Mock Hummus Bi Tahini (Chickpea & Sesame Seed Paste)

"An adaptation of the famous Middle Eastern favorite called "hummus bi tahini". This is a more convenient and quick, yet equally tasty, garlicky, pureed vegetarian dip served as an hors d'oeuvres eaten with pocket bread or diced tomatoes. This American adaptation seems to work well by making it with a food processor and substituting peanut butter for the traditional sesame seed paste. The flavor comes out a little bit different but it is still equally tasty and for the average shopper, easier and cheaper to make."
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  • In a food processor, finely chop the garlic cloves. While processor is running, through the lid, gradually add 3 tablespoons of the olive oil to the garlic and mix garlic into the oil. Stop food processor. Open lid and add the peanut butter. Close and start processor. Beat until peanut butter, oil and garlic start to mix. While processor still running, gradually add through the lid the lemon juice homogenizing it into the peanut butter mixture. Stop processor.
  • Open garbanzo beans. Drain liquid off the garbanzos but retain a few tablespoons of the liquid and set aside.
  • Open lid and add the garbanzos to the peanut butter mixture. Close processor lid and start processor.
  • Puree the garbanzos homogenizing them into the peanut butter mixture with the food processor running. Only if it is too thick, add, a tablespoon at a time, some of the retained garbanzo liquid until the hummus is a smooth, thick texture. You don’t want it too soupy.
  • As processor is still running add salt.
  • Stop processor and test the hummus for proper balance of lemon juice, olive oil, garlic and salt. The tanginess should balance with the flavor of the peanut butter and garbanzo. Adjust to taste. One note: be careful with the lemon juice. It quickly overwhelms the other flavors if you're not careful.
  • To serve, spread hummus into a shallow serving dish and pour remaining olive oil over the top and swirl it backward gently with a spoon to spread it over the surface of the hummus.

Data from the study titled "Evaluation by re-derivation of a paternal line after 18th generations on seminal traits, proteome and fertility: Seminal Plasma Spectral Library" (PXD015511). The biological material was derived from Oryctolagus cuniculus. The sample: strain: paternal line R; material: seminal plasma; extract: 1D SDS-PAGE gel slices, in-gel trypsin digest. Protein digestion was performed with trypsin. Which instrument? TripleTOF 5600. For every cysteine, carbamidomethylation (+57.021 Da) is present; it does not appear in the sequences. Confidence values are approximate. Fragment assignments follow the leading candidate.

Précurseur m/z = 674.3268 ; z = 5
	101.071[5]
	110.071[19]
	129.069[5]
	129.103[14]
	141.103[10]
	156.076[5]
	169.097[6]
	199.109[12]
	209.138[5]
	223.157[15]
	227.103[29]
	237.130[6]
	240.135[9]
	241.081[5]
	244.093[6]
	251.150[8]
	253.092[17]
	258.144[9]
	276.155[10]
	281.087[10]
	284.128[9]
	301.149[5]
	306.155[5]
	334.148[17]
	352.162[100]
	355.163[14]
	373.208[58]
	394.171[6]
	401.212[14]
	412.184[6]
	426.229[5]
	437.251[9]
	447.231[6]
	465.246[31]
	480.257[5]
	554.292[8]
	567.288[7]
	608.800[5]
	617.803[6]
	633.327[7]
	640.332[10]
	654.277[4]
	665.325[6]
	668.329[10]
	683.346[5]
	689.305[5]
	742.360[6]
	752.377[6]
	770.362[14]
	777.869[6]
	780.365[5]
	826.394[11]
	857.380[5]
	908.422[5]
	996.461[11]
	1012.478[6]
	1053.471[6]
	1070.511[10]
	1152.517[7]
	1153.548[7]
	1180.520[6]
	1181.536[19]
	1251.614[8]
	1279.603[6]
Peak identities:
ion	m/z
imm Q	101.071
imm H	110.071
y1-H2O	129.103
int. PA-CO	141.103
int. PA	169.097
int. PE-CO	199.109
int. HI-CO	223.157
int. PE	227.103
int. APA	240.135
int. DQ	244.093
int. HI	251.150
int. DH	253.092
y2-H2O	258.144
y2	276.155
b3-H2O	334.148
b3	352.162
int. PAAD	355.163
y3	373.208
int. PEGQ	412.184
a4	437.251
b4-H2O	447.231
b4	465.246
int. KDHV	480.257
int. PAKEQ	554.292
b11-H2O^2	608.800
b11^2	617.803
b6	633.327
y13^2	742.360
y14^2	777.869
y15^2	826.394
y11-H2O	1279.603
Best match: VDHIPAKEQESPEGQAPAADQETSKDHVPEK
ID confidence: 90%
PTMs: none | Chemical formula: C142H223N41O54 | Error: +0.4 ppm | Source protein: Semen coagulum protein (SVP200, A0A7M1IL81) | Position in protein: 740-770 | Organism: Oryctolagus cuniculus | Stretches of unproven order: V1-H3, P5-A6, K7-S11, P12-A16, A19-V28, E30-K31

• Garnish as desired. Traditionally, in addition to the olive oil poured over the top of the finished hummus other garnishes are sometimes added over the top of oil. Example of some finishing garnishes are finely chopped parsley and/or paprika.
  • Also, often for color, and because they taste good with hummus, tomato wedges are placed around the edge of the hummus, inside the serving bowl (on top of hummus around rim of dish).
  • It is eaten usually dipping pocket bread into the hummus.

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  1. Thanks for posting this recipe. I had come across a Hummas recipe using peanut butter a few years back and could not remember the ingredent ratios. Your posting helped immensly. The only thing I changed was I subsituted some sesame seed oil for some of the olive oil. For my taste buds it just seemed to kick it up a notch and taste more like the peanut butter was Tahini. Had such a craving for Hummas and this filled the bill with my pantry staples. Very fast and easy to prepare. Bring on the pita. Thanks again. Leslie


<p>I am currently retired and trying to salvage our <br />family heirloom recipes that my mother left 40 years ago hand written on now fading recipe cards. <br /><br />I would like to share some of these recipes with the general public. Of course they reflect the old high fat 'un-healthy style of cooking done fruequently in those days. So, if you see something you like, feel free to try to modify it to a more healthy modern equivalent if you don't think it will hurt anything. I see it this way: recipes are guidelines, not commandments.</p>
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